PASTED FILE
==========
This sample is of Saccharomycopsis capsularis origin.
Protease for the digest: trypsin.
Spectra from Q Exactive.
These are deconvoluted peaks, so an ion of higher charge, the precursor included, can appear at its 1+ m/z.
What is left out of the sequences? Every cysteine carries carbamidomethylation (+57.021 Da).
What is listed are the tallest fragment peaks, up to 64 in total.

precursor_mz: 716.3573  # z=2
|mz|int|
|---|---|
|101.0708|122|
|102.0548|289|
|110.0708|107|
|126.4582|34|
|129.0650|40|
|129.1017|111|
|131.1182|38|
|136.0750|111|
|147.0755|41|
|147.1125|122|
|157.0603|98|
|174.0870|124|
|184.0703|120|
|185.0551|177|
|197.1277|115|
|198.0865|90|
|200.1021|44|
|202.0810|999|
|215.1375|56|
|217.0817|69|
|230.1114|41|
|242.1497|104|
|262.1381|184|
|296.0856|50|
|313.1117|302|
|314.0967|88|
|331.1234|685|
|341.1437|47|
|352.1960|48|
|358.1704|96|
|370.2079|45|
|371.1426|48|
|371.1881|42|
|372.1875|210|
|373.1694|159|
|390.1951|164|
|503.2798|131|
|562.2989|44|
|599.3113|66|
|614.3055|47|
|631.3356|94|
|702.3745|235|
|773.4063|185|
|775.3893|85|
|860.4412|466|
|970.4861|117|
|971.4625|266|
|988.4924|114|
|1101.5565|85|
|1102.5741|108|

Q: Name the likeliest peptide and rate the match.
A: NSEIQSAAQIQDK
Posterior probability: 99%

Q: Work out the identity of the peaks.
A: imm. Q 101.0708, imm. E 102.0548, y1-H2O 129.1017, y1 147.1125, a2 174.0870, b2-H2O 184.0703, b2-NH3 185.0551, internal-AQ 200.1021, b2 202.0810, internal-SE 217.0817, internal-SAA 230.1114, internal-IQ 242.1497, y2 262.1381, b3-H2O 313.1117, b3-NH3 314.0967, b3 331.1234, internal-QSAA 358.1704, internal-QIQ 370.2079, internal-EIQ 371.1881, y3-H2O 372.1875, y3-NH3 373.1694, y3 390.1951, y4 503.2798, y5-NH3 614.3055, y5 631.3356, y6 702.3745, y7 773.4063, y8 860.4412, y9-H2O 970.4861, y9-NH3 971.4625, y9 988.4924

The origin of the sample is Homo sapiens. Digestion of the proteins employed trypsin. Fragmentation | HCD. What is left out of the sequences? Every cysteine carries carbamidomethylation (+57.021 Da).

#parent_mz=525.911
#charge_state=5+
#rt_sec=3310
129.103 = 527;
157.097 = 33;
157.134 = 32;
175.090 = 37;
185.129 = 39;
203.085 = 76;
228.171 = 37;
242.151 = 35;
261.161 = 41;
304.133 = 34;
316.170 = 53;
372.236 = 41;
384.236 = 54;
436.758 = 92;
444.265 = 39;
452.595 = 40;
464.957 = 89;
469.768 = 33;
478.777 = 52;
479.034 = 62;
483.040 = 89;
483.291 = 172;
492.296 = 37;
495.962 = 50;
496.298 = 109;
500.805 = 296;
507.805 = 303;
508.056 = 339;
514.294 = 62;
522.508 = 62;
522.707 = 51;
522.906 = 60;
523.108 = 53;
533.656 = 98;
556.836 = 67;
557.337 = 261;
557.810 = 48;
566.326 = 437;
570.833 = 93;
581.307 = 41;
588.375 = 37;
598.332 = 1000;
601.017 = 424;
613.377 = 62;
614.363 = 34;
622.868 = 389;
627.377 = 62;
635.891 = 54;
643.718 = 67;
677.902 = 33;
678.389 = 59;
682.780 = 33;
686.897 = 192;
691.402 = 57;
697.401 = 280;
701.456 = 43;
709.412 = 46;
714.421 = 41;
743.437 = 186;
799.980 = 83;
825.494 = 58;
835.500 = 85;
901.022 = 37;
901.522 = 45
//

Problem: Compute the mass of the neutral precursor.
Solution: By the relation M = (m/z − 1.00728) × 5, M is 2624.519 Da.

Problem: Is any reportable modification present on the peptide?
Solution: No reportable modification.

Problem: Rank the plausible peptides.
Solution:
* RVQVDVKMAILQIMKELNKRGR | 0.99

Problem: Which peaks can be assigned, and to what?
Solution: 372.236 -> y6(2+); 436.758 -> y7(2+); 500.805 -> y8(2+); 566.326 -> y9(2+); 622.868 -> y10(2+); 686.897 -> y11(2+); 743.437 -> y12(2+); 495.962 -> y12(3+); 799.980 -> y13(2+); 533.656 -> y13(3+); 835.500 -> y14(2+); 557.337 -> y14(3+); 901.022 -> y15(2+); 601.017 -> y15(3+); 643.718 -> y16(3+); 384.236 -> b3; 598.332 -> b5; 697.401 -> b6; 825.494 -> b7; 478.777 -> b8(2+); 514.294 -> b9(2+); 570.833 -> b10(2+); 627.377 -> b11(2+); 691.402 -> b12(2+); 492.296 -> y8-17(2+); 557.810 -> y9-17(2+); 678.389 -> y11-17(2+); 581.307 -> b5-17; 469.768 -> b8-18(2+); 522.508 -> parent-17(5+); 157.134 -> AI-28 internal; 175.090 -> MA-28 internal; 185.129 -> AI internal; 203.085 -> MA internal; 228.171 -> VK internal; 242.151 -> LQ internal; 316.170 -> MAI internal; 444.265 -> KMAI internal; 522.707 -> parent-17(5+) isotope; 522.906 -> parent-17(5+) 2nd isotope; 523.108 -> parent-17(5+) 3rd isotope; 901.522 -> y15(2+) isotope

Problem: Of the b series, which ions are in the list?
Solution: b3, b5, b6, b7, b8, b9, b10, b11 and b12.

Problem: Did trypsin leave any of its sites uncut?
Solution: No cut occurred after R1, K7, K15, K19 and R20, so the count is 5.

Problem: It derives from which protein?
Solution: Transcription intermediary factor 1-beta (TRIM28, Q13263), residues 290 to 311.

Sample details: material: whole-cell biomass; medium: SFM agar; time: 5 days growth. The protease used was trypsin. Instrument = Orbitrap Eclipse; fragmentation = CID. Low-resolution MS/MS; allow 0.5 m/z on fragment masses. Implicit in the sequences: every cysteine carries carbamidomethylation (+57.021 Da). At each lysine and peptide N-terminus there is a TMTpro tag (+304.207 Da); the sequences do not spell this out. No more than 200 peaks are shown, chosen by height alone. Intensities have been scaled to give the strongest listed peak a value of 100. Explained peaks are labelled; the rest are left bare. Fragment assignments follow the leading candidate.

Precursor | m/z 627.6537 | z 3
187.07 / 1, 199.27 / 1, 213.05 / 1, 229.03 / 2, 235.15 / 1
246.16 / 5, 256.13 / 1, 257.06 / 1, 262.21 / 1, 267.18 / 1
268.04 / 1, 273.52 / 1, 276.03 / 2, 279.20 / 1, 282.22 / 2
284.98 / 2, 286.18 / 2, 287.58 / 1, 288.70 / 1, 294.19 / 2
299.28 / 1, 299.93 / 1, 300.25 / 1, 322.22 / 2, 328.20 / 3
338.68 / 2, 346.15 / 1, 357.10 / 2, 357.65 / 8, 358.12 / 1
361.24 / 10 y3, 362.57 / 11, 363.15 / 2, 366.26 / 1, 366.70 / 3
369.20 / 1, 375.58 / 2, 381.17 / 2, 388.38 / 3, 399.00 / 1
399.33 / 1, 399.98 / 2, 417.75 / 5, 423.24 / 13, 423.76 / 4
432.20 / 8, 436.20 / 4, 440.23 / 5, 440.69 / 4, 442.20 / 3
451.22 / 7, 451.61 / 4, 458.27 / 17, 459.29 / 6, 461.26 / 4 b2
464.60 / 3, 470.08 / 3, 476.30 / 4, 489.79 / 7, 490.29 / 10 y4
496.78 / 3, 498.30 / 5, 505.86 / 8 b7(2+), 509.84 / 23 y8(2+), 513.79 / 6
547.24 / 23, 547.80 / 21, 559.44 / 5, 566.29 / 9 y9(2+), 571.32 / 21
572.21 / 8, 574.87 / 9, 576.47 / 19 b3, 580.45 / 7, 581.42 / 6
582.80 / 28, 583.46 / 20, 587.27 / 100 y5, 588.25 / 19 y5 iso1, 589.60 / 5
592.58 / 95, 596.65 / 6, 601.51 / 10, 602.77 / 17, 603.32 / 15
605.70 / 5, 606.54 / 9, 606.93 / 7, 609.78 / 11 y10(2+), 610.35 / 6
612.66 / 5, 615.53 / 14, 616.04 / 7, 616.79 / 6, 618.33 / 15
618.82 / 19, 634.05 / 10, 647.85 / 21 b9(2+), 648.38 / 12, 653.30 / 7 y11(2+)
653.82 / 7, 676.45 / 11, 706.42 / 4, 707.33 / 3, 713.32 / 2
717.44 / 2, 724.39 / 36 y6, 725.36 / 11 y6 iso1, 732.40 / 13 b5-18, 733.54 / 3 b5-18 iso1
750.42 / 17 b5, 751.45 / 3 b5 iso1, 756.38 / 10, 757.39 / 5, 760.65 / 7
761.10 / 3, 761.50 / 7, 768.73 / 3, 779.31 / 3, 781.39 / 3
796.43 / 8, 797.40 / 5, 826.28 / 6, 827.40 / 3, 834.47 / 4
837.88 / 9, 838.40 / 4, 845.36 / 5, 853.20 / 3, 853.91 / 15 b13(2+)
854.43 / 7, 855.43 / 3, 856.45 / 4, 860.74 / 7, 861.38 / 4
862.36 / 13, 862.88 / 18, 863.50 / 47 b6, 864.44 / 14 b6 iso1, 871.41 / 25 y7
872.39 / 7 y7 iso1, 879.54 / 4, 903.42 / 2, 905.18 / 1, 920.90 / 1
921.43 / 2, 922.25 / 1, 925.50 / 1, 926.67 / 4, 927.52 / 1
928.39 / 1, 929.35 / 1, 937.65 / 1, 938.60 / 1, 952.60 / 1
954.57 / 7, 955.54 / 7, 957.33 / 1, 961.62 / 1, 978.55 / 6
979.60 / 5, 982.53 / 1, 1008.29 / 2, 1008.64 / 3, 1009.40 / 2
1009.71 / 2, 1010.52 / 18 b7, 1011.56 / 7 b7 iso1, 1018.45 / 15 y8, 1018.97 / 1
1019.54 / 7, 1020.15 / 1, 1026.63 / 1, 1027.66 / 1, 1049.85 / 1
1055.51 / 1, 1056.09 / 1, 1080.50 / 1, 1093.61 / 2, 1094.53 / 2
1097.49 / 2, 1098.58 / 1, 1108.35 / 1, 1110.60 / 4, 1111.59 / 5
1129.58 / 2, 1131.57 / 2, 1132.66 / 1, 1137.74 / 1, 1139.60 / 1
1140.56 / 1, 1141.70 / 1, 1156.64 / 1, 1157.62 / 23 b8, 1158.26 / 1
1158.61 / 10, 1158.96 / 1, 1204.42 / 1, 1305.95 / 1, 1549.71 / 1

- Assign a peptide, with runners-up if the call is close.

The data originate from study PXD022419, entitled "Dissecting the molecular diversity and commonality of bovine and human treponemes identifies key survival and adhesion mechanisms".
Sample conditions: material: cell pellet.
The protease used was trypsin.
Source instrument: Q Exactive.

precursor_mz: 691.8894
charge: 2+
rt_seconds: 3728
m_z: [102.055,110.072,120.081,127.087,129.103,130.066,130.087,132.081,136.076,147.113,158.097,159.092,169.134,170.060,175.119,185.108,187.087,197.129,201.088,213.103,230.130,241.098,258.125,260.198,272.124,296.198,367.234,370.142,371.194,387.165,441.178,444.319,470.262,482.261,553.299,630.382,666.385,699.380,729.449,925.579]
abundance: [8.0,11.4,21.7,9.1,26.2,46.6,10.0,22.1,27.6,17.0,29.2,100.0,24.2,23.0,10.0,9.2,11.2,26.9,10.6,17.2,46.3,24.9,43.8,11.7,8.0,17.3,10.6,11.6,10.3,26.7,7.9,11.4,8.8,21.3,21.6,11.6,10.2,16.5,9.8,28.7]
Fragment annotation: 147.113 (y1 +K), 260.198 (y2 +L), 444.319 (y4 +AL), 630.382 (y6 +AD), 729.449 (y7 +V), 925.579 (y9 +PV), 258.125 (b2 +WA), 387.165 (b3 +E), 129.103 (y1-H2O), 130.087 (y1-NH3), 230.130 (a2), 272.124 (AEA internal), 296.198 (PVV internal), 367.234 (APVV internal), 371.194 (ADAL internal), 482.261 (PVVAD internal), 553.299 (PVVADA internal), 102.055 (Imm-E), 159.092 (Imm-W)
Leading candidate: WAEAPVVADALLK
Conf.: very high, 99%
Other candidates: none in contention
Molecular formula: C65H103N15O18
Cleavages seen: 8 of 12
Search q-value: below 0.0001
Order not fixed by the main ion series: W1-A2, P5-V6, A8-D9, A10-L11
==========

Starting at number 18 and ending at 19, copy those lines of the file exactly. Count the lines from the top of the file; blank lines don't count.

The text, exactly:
|147.0755|41|
|147.1125|122|